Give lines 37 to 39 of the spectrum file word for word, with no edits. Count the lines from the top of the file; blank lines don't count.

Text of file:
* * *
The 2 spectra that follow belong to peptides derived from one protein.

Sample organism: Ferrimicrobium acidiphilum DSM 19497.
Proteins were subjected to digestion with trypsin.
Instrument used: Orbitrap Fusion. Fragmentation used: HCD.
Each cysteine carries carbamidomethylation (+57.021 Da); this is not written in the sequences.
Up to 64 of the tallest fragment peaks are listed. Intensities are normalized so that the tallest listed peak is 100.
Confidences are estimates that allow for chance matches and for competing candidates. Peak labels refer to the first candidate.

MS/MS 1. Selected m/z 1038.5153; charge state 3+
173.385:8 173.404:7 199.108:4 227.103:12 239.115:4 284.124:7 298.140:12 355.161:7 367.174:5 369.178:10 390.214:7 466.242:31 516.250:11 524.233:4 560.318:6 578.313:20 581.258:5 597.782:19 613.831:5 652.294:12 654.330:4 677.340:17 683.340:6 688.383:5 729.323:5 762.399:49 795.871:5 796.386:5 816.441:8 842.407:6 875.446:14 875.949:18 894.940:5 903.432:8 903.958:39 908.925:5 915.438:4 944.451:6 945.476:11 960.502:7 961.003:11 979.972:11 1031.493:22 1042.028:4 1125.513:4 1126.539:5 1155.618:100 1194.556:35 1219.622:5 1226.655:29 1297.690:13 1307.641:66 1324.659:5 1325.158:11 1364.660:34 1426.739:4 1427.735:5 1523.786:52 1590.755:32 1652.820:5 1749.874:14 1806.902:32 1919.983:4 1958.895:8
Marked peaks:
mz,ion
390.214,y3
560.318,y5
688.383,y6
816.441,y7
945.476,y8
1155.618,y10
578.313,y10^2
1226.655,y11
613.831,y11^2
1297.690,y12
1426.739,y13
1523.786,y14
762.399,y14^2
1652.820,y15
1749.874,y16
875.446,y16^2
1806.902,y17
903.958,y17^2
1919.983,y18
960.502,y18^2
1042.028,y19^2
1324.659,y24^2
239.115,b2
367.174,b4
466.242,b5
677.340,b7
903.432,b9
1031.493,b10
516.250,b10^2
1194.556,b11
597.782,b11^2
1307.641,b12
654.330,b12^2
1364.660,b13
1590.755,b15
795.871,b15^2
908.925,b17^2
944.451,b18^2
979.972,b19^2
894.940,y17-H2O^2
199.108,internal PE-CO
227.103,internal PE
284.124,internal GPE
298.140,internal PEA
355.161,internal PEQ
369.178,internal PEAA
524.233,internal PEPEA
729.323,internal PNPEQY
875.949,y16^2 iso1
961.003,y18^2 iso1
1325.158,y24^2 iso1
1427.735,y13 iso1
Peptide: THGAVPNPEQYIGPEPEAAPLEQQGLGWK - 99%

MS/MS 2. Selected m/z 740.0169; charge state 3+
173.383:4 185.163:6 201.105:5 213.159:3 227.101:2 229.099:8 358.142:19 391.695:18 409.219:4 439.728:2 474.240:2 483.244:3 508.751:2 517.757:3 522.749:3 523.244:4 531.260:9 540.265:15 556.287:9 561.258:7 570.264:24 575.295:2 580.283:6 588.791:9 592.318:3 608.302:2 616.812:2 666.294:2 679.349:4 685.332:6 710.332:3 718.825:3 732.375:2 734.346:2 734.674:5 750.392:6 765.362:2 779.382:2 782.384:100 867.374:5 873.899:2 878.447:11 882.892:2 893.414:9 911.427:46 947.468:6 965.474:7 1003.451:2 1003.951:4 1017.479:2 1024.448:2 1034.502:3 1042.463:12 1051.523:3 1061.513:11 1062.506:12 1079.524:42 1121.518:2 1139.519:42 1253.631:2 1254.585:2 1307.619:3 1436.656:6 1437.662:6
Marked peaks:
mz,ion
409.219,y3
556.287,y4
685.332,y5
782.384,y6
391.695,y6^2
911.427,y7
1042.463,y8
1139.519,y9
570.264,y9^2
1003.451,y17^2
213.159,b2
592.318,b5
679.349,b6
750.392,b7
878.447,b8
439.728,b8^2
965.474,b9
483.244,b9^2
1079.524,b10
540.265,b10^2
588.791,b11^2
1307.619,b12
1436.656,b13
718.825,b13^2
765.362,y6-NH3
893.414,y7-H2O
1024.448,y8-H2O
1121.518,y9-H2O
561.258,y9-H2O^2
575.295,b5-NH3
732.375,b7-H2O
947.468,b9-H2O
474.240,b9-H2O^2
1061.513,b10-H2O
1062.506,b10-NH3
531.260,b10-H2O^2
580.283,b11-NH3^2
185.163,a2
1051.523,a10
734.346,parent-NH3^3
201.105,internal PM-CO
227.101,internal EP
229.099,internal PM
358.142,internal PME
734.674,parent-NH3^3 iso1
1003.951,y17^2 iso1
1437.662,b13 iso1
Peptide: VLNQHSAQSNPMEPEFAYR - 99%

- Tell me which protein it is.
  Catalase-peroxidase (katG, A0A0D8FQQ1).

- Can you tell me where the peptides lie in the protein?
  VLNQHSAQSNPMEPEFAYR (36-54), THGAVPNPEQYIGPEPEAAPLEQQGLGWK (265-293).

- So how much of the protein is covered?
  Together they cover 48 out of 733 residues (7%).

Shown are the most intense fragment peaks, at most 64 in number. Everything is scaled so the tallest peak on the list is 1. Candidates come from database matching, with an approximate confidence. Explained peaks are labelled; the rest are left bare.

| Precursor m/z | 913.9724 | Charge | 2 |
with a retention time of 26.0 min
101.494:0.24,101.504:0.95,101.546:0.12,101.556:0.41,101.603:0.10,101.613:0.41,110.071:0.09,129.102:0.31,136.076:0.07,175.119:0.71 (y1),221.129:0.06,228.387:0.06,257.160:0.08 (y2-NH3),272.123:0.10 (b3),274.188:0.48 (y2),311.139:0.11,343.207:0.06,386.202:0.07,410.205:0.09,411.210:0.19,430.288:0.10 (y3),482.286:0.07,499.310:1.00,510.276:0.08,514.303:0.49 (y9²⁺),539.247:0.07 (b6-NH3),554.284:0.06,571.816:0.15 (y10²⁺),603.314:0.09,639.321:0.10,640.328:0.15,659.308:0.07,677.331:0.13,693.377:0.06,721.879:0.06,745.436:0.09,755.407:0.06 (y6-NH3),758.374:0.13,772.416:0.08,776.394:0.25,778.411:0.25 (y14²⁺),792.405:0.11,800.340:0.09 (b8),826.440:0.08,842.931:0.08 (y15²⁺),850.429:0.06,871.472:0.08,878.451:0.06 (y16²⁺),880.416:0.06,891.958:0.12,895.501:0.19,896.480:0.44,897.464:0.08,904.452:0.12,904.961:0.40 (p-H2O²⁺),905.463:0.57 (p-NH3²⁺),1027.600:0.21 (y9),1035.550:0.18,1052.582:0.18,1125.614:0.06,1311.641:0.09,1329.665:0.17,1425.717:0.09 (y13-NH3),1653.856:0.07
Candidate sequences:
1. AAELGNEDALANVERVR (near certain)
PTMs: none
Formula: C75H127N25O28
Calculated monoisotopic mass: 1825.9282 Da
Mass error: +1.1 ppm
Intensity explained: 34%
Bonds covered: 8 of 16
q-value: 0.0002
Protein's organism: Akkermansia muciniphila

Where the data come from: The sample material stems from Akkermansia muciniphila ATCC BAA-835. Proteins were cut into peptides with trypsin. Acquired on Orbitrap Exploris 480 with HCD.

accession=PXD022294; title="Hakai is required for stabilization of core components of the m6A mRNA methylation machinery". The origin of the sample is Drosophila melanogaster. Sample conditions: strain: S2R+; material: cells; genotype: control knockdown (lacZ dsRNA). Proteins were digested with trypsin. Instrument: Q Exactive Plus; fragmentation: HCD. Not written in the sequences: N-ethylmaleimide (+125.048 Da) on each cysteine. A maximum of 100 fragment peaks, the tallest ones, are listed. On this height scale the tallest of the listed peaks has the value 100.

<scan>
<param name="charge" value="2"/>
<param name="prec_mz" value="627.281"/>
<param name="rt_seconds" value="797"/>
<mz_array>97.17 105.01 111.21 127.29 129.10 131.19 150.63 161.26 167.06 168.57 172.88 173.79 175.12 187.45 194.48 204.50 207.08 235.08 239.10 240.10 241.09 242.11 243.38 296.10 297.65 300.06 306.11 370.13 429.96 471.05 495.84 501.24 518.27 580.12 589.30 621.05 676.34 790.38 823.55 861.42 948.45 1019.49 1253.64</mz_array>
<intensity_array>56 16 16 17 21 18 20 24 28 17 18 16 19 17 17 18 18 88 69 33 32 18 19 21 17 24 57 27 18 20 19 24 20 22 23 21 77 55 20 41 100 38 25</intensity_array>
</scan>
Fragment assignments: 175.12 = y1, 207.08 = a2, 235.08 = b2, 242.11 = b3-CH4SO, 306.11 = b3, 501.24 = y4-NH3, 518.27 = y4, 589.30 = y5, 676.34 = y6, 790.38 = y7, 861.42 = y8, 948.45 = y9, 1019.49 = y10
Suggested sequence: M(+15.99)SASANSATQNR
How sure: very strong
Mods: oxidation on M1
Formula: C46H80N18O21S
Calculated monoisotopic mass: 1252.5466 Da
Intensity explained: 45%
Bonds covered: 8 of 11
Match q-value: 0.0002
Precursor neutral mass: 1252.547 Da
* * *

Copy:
677.340,b7
903.432,b9
1031.493,b10